|The Impact of Trawling on Macroinfauna in Gulf St Vincent, South Australia|
|Sharon L. Drabsch|
|Department of Environmental Biology
University of Adelaide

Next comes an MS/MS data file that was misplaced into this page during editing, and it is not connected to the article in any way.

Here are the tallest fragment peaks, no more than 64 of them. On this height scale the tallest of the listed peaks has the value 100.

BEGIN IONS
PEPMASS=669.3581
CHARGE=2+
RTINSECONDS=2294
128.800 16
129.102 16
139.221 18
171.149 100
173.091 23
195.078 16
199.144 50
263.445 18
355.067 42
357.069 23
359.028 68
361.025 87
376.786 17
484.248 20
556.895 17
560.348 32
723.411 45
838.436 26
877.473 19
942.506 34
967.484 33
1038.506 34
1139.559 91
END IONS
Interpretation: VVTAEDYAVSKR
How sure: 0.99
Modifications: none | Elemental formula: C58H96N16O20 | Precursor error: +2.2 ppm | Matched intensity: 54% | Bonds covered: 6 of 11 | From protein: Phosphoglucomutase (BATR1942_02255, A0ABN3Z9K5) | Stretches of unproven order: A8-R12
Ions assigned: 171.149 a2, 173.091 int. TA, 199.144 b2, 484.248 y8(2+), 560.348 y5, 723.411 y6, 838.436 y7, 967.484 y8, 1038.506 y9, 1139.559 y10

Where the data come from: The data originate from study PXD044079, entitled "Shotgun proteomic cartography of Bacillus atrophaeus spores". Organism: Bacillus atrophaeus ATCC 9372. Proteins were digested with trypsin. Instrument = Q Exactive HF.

The extent and intensity of bottom trawling effort has continued to grow throughout the world, despite a consensus that this practice causes significant damage to marine benthos and commercial fish stocks. Many of the studies designed to test the effect of trawling on marine communities have been done on recently trawled grounds, which limits the impact of experimental trawls, and hence the decreases the ability of studies to confirm that trawling affects marine systems. The benthos is notoriously variable, which also hinders the ability of studies to detect changes in response to trawling, and necessitates careful design of experiments. This study tested the effect of trawling on macroinfaunal assemblage structure (types of taxa and relative abundances), in an area where little or no trawling had occurred in the previous 15 years. A spatially replicated Before-After, Control-Impact (BACI) design was used, incorporating three locations that each included a control corridor and an adjacent impact (trawl) corridor. Samples were collected from the same two small sites within each of the corridors before and after trawling to minimise confounding by spatial variation. Despite this rigorous design, changes consistent with an effect of trawling were not detected. Only at one of the three locations did the patterns in the types and abundances of infauna before and after trawling support the hypothesis that trawling causes changes to the structure of infaunal assemblages. These inconsistent results could possibly be due to differing vulnerability of the fauna and sediment at the locations to trawling-induced changes, or differences in the ability to detect a change. Given the high levels of natural variability inherent in infaunal assemblages however, the changes observed could be due to natural asynchronous variability. Making inferences about changes at only one location is not valid, given that natural variation can produce the same patterns. The combination of large spatial and temporal variability, in association with light trawling gear, means that prawn trawling in South Australia does not have consistent measurable effects on assemblages of infauna in GSV.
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